Note that the grayscale values between grayscale zero and grayscale fifteen define four separate data buckets, that the grayscale values between grayscale sixteen and grayscale forty-seven define two separate data buckets, and that the grayscale values forty-eight through sixty-three define four separate data buckets. In the preferred embodiment, these data buckets define inputs to a neural network during a learning mode of operation (as well as during normal operation), so it is apparent the uppermost and lowermost portions of the grayscale will have a greater impact on the "learning" process than will the grayscale values in the intermediate portion of the grayscale. This is an intended result, since, as discussed above, the clipping of the data signal and corresponding loss of information will occur at the upper and lower portions of the analog data signal, and thus affect the uppermost and lowermost portions of the histogram. If, as shown in FIG. 12, there are no grayscale values for the uppermost and lowermost portions of the histogram, it is fair to assume that at least the gain value is inadequate for the total voltage span of a large percentage of the input signals in the region of interest. It is also possible that the offset value is incorrect, resulting in further loss of information.
With reference now to FIG. 14, there is depicted a "perceptron" which is a basic operating unit of a neural network system. Neuroni is representative of all the perceptron units in a neural network. Each neuron will receive a number of inputs spanning from input 1 to input n. Each neuron will provide an output of output i, as is shown in FIG. 14. Formulas numbers 1 and 2 of FIG. 14 provide the mathematical relationship between inputs, weight values, and outputs. Neti is the sum of the product of the inputs and the weights attributable to each input over the range of all the inputs. The output is determined by an "activation function" which is provided as formula 2 in FIG. 14. In using these formulas, two operating assumptions exists, namely: (1) all inputs are scaled to values between zero and one; and (2) all outputs are between zero and one, by virtue of the activation function. It should be appreciated that scaling of the inputs and outputs is not required, but such scaling does operate to speed up the calculations performed by feed forward neural network 32.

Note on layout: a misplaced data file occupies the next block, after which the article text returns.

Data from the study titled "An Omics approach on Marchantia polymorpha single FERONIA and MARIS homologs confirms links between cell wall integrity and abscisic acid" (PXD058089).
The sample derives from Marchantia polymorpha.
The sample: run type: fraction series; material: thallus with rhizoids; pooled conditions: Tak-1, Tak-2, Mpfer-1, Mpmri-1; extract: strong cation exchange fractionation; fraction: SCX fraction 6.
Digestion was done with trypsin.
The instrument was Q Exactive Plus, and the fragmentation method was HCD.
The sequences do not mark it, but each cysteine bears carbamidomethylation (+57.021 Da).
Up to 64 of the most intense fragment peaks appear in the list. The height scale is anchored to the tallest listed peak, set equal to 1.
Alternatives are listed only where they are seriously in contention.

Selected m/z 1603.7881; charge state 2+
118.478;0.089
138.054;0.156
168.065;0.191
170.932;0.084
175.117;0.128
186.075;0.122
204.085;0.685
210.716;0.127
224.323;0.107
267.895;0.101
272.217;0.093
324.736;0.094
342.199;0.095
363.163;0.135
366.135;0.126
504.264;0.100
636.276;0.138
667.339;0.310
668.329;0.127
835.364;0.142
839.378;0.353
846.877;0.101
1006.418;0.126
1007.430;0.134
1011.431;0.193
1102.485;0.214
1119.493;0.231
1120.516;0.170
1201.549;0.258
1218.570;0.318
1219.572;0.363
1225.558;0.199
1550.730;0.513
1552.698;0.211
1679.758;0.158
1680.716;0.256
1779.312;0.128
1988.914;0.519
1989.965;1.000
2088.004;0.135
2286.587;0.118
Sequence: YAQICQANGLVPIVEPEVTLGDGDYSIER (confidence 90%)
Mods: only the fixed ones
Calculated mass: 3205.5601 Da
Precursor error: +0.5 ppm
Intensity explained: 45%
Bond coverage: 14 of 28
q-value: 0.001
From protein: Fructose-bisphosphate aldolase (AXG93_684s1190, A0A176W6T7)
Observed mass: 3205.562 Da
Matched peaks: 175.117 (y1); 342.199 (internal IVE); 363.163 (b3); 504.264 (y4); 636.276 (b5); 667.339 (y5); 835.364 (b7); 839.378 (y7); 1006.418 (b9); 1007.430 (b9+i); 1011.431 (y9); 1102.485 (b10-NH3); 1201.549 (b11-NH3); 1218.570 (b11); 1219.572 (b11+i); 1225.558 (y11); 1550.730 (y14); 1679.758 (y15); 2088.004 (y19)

With reference now to FIG. 15, there is depicted the preferred neural network model of the present invention. The model includes input nodes 180, intermediate nodes 182, and output nodes 184. There are twelve of input nodes 180. In FIG. 15, input nodes 180 are identified by numerals zero through eleven. Numerals zero through nine identify ten input nodes which receive data from the data buckets which are described above in connection with FIG. 12, as follows:
______________________________________INPUT NODE DATA BUCKET______________________________________0 receives data from 1601 receives data from 1622 receives data from 1643 receives data from 1664 receives data from 1685 receives data from 1706 receives data from 1727 receives data from 1748 receives data from 1769 receives data from 178______________________________________
In FIG. 15, intermediate nodes 182 include nodes twelve, thirteen, fourteen, fifteen, sixteen, and seventeen. Every input node 180 is connected to every intermediate node 182. Intermediate nodes 182 represent "hidden" nodes, and are thus inaccessible as either inputs or outputs from a neural network model. Output nodes 184 include nodes eighteen and nineteen. Every intermediate mode 182 is corrected to these output nodes 184.
In the preferred embodiment of the present invention, the neural network model also receives as inputs the scaled (between zero and one) numeric value of the offset and gain values which were used to obtain the acquired image from which the region of interest histogram provides grayscale counts to input nodes zero through nine. Therefore, inputs zero through eleven simultaneously provide an indication of: (1) the quality of the region of interest of the acquired image in terms of grayscale distribution, weighted so that the upper and lower portions of the grayscale histogram carry greater weight than intermediate portions; (2) a scaled value which is representative of the gain which was used to obtain the acquired image; and (3) a scaled value which represents the offset which was used to obtain the acquired image. In the preferred embodiment of the present invention, output nodes eighteen and nineteen provide a scaled numeric indication of the changes to the gain and offset values, respectively, which should be employed in taking the next acquired image, in order to improve the "quality" of the acquired image by ensuring a good distribution of grayscale values for the region of interest. The preferred neural network model which is depicted in FIG. 15 is a simple feed forward neural network in which a plurality of inputs are received at input nodes, and one or more output nodes are provided which produce output values which depend upon the values of the inputs, the weighted values of the interconnections between all nodes in the neural network and the thresholds of each of the neural nodes. This type of relationship is numerically and graphically depicted in FIG. 14, which was discussed above.